Log in



Dairy goats - disbudding, castration, identification and euthanasia

dairy goats disbutting, ear tagging, castration and euthanasiaNo matter how much we love our goats, we have to subject them to some unpleasant procedures from time to time, like disbudding, castration and ear-tagging.  These are inevitably painful, but they are usually short and sharp, and of course they are only carried out to make it easier to farm the goats well.  Ideally you should get your vet to do the castration and disbudding so that local anaesthetic can be used, and from the animal welfare point of view this is the kindest option.

When these early nasty experiences are over, the goats can then usually enjoy years of relatively stress-free life on the farm.  But there is one more potentially stressful procedure to consider, and that can be the last act of kindness we can do for our goats - their euthanasia.


Kids of the dairy goat breeds are usually disbudded as soon as the developing horns can be felt on the head as tiny hard buttons between the ears.  This is usually within 4 days of birth.  Sometimes in big male kids the buttons are present on the day of birth and then disbudding must be carried out the next day.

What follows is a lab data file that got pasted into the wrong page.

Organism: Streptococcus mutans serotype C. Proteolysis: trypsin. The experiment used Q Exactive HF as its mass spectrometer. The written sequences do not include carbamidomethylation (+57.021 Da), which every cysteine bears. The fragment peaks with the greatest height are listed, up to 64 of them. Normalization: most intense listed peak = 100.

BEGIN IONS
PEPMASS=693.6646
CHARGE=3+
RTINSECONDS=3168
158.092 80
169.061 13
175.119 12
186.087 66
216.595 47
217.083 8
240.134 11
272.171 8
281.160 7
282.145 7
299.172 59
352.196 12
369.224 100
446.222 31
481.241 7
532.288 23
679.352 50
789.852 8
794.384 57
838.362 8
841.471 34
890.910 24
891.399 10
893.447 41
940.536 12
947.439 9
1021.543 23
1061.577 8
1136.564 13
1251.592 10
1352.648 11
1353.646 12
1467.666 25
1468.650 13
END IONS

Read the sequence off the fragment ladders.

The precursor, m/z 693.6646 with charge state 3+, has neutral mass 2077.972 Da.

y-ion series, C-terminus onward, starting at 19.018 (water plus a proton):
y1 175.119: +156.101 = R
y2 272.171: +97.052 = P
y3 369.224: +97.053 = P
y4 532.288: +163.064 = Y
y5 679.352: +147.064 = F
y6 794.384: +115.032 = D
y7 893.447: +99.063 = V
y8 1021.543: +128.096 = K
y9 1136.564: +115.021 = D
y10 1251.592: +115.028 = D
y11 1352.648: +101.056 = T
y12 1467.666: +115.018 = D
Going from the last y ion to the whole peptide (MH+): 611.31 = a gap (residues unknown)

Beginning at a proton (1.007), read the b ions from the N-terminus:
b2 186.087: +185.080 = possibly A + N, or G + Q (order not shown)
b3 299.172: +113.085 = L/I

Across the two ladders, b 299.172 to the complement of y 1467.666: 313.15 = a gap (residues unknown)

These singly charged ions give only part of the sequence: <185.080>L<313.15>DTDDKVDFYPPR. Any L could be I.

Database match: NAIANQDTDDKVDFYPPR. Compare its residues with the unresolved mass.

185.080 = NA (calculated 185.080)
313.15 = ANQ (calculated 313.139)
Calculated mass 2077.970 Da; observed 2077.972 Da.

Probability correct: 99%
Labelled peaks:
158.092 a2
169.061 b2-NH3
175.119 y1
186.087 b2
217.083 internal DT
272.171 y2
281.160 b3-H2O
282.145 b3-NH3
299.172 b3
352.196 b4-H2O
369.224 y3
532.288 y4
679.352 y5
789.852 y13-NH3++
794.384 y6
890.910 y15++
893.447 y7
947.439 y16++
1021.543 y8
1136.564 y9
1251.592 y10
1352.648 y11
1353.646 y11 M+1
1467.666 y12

If disbudding is left too late, small distorted scurs will grow.  Scurs are easily damaged and often cause pain and infections throughout the life of the goat.

Disbudding isn't a nice job, but with a hot iron in skilled hands it takes less than 10 seconds of pain for each horn bud.  Then it's over and the kid is back with its mother and recovers quickly.  My expert friends tell me that the irons for goat kids should be slightly larger (at least 16 mm diameter) than calf disbudding irons, or else calf irons can be used in two over-lapping applications (in a figure of eight pattern).

If it's not done well, it's a very painful procedure, and overzealous restraint can cause injuries.  There is a real risk that heavy-handed application of the irons will damage the skull or brain.  The skull of a kid is a lot thinner than a calf's skull and there have been instances of fractured skulls in kids after disbudding, and even heat-damaged brains!

There are caustic chemicals on the market for disbudding, but don't use them.  They act by causing chemical burns to the horn-producing area, but they are easily rubbed off onto sensitive skin elsewhere on the goat or onto other animals, and in wet conditions they can be washed down the face, causing painful burns.


Castration is necessary for all but the few male kids kept for breeding.  It really is wise to get it done, otherwise sweet little male kids become smelly bucks that can be aggressive, especially during the breeding season in autumn.

The rubber ring method is best, and preferably while the kid is only about a week or two old.  The older the kid the more painful the procedure is.  If the goat is more than 6 weeks old get a vet to do the job using pain-killers, and if the goat is more than 6 months old this is a legal imperative.